Alternative Minimum Tax Snaring More Taxpayers
January 12, 1999
When Congress discovered that 155 wealthy Americans were paying no federal income taxes, it passed the alternative minimum tax (AMT) in 1969. Today, a burgeoning number of middle-class Americans are being caught in its snares.
The AMT applies a 26 percent or 28 percent tax rate to total income for those taxpayers who would have $45,000 or more in exemptions and deductions under the personal income tax. Others do not pay the AMT itself, but cannot take full tax breaks under the regular system without running up against AMT limits.
- Two million taxpayers will be subject to it this tax year.
- About half of them have incomes of $30,000 to $100,000.
- A decade from now, 8.8 million taxpayers will have to pay the AMT and another 2.8 million will not receive the full value of deductions available to other taxpayers, estimates Congress' Joint Committee on Taxation.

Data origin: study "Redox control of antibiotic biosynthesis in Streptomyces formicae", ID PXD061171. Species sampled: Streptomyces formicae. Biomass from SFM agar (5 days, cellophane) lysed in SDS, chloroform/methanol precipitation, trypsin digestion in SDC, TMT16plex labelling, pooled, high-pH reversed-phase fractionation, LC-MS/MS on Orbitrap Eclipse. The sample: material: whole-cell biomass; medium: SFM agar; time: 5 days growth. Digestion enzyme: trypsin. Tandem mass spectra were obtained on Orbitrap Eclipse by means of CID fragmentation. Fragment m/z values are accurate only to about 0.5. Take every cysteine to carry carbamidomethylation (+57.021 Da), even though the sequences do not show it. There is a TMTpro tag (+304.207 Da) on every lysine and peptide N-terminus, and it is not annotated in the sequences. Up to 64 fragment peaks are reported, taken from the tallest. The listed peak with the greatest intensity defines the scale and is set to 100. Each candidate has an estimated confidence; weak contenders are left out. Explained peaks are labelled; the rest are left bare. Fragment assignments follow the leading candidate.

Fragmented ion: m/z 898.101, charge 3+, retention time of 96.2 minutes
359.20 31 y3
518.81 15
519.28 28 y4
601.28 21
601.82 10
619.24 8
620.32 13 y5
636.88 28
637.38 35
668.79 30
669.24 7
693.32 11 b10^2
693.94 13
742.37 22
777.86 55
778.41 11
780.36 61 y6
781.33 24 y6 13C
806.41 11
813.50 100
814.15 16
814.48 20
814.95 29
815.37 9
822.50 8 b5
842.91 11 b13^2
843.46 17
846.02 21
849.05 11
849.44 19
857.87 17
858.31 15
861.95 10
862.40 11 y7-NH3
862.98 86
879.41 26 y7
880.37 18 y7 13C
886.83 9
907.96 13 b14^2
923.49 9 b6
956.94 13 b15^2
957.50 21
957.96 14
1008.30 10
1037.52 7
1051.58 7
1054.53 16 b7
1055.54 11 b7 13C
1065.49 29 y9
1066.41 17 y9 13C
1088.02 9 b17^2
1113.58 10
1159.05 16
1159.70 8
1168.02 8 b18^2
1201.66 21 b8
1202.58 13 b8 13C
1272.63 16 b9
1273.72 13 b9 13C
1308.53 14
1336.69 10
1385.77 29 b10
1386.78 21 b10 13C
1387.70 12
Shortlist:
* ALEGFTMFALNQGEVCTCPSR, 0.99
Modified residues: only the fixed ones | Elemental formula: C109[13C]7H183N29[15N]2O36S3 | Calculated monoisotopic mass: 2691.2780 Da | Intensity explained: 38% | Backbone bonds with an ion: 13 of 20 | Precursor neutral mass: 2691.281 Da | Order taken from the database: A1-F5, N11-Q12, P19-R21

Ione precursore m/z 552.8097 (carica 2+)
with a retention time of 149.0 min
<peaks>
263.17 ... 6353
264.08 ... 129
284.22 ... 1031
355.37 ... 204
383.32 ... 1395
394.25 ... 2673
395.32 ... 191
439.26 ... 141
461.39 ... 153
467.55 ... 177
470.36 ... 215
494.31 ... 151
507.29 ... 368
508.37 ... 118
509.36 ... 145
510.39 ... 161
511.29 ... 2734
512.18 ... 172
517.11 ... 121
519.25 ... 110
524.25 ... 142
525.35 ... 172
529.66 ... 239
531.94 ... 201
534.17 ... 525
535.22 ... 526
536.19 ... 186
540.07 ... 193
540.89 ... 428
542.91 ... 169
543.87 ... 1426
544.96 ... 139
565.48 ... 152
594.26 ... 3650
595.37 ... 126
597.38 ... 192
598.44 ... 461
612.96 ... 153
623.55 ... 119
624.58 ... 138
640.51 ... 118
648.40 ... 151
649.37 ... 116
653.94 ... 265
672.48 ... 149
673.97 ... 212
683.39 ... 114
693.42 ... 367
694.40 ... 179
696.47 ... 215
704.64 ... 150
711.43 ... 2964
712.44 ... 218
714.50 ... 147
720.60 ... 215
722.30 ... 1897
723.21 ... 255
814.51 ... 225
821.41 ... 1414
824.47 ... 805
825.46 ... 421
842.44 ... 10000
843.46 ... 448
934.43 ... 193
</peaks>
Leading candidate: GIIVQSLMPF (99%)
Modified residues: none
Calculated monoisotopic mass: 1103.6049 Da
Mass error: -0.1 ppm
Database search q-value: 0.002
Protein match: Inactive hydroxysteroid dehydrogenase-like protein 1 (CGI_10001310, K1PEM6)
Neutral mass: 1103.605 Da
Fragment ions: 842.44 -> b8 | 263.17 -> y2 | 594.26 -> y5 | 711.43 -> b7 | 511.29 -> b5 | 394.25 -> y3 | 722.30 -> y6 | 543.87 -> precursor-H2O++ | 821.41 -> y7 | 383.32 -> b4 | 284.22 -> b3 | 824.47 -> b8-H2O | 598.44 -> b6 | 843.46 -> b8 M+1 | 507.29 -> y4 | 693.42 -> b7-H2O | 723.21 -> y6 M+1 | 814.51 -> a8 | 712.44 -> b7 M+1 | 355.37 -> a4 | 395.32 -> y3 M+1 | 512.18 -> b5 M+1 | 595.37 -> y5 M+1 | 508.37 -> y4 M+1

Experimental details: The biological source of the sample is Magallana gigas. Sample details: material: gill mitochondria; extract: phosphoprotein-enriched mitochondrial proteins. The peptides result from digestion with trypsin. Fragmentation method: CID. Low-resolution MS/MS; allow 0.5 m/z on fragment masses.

- And the number of households making $30,000 to $50,000 who must pay the AMT will triple in the coming decade, Treasury Department economists Robert Rebelein and Jerry Tempalski calculated recently.
Experts say the middle class has been drawn into the realm of alternative minimum taxes due to the 1986 tax reform act, which required treating many exemptions like tax shelters for the wealthy, and inflation. Measures aimed at modest income taxpayers, like the $500 child tax credit passed last year, will subject even more of them to the AMT.
The AMT generates $6.6 billion in federal revenues -- less than 1 percent of all individual income tax revenue.
Source: David Cay Johnston, "Funny, They Don't Look Like Fat Cats," New York Times, January 10, 1999.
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